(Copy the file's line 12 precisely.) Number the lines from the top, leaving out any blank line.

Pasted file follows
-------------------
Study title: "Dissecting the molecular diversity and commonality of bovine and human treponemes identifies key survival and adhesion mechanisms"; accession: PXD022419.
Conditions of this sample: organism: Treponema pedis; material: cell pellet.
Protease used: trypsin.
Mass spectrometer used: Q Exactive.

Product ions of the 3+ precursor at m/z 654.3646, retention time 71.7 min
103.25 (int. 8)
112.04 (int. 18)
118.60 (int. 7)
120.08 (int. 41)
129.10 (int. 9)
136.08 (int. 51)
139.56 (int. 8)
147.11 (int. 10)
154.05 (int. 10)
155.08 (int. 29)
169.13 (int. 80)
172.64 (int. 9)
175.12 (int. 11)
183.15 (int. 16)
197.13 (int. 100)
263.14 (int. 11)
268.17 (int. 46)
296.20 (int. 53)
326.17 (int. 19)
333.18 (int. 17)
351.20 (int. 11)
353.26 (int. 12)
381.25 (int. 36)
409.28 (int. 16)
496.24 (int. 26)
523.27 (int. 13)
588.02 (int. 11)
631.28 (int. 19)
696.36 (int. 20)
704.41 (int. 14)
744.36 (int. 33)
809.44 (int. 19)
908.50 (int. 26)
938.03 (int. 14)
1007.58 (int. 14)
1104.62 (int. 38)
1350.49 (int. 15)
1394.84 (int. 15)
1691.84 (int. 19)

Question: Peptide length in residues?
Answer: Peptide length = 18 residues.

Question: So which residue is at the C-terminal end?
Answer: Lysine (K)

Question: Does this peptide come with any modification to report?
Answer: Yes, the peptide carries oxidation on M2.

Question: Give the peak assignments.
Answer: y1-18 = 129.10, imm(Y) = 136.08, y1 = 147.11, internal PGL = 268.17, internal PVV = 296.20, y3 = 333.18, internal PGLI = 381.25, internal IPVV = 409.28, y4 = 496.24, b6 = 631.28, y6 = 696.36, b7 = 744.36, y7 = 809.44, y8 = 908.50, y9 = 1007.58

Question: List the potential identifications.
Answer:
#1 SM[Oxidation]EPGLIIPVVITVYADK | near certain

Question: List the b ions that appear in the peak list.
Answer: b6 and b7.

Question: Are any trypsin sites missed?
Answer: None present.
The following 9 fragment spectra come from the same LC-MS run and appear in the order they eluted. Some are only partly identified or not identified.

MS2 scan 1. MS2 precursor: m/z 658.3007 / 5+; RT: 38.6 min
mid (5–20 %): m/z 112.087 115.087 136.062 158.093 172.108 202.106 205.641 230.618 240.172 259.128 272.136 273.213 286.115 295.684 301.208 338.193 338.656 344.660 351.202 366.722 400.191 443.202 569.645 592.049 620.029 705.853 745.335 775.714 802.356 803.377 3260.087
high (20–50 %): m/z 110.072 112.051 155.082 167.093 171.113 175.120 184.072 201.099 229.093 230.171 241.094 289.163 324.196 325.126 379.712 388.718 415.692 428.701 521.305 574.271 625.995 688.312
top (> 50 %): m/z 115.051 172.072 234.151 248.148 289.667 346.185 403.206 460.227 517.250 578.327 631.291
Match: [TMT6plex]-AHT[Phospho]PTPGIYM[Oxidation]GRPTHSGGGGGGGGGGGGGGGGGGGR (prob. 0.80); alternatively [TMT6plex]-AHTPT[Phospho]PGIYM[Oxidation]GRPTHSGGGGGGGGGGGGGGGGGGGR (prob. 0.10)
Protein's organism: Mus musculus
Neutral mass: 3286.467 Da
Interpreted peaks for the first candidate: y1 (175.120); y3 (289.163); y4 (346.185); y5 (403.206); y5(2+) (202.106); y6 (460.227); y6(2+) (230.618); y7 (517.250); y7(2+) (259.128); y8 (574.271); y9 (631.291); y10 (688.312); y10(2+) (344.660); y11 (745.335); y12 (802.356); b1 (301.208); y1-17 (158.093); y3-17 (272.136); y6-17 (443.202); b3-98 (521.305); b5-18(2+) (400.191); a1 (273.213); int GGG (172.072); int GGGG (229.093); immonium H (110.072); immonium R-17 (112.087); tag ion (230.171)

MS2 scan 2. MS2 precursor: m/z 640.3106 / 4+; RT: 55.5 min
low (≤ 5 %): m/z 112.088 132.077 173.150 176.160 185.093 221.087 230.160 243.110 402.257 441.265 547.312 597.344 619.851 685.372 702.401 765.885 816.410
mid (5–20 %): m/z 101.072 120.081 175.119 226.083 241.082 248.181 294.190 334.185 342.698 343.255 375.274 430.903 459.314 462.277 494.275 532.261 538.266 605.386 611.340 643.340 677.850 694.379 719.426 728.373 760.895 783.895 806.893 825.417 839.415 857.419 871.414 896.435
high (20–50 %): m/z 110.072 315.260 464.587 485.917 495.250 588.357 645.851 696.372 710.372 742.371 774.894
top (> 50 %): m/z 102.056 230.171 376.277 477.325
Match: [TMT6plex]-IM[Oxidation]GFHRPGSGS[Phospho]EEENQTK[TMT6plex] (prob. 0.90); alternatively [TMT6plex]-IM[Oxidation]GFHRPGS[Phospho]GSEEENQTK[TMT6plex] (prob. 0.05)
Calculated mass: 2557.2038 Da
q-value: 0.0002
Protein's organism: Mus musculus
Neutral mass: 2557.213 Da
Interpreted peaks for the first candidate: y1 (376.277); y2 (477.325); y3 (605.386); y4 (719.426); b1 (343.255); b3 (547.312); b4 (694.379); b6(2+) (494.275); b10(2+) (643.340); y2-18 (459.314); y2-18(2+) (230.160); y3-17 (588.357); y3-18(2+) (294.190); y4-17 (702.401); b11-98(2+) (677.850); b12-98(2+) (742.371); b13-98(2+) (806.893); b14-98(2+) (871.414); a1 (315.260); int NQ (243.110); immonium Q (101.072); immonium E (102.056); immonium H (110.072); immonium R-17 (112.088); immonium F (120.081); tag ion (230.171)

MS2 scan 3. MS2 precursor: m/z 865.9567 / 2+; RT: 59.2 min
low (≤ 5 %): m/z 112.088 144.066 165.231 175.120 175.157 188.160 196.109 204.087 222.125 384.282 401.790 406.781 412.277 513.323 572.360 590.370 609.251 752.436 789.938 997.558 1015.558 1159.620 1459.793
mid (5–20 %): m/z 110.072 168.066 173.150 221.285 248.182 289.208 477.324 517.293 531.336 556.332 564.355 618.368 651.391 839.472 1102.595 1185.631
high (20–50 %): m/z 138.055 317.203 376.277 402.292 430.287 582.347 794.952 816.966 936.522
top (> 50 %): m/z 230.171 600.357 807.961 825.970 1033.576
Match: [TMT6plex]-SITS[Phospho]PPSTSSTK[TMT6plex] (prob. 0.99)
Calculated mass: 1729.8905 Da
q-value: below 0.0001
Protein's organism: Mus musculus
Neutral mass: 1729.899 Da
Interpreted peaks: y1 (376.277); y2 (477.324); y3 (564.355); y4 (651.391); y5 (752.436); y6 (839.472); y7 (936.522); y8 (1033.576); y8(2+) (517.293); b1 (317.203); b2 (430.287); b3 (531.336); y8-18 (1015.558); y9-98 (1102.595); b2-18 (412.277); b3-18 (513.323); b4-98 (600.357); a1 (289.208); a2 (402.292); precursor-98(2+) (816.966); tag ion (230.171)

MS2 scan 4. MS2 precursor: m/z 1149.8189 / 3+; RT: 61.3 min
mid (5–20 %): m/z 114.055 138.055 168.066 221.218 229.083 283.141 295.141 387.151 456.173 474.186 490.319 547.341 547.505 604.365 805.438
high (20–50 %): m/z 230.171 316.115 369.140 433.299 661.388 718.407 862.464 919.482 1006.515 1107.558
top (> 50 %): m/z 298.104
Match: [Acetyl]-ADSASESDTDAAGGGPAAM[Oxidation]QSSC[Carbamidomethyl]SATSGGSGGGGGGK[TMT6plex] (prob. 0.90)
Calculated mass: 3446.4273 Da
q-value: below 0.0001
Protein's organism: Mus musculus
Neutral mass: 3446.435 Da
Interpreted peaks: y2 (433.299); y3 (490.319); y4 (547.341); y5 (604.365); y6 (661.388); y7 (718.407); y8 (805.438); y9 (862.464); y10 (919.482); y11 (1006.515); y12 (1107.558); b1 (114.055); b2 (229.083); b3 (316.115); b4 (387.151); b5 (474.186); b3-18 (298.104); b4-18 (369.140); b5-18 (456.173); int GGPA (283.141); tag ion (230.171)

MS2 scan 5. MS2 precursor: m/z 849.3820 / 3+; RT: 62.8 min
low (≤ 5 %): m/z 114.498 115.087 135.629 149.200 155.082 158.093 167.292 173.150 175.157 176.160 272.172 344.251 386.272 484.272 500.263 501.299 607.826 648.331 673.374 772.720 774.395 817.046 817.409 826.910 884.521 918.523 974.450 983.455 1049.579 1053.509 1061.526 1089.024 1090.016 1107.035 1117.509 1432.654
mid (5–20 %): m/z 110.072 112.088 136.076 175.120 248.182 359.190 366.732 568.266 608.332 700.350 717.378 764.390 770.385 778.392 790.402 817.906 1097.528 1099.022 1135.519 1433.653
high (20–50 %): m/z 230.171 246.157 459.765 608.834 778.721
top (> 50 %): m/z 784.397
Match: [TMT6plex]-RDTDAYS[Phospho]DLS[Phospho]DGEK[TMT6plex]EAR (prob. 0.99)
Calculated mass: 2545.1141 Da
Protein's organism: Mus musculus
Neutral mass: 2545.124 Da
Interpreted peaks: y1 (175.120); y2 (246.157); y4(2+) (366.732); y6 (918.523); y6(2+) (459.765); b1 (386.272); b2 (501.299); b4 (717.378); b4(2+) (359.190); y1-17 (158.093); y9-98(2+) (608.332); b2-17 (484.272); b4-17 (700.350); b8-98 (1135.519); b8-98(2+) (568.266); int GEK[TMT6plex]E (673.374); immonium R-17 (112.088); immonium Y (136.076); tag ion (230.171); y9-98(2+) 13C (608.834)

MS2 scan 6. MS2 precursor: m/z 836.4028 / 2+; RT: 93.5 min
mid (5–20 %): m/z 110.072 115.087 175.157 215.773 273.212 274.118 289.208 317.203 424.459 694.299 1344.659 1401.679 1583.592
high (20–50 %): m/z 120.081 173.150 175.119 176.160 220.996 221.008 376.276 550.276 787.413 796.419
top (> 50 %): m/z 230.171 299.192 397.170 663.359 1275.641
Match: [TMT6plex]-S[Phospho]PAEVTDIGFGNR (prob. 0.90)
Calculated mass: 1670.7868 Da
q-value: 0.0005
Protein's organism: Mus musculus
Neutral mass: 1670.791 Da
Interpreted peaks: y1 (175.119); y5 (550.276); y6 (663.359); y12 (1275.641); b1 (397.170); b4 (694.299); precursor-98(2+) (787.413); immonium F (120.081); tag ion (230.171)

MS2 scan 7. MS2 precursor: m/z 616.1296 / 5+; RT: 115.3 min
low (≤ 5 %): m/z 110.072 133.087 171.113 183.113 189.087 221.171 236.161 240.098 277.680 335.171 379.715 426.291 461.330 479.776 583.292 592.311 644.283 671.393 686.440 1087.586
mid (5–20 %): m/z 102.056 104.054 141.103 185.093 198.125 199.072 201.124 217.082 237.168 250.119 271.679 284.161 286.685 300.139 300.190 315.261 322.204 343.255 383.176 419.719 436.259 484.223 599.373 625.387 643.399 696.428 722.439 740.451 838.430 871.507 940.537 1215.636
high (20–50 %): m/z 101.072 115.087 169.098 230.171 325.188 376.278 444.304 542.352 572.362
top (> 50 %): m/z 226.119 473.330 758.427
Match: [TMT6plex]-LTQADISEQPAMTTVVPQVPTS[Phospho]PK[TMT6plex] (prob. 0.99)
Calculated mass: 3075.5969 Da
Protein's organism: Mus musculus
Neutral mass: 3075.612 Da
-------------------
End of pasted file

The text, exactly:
139.56 (int. 8)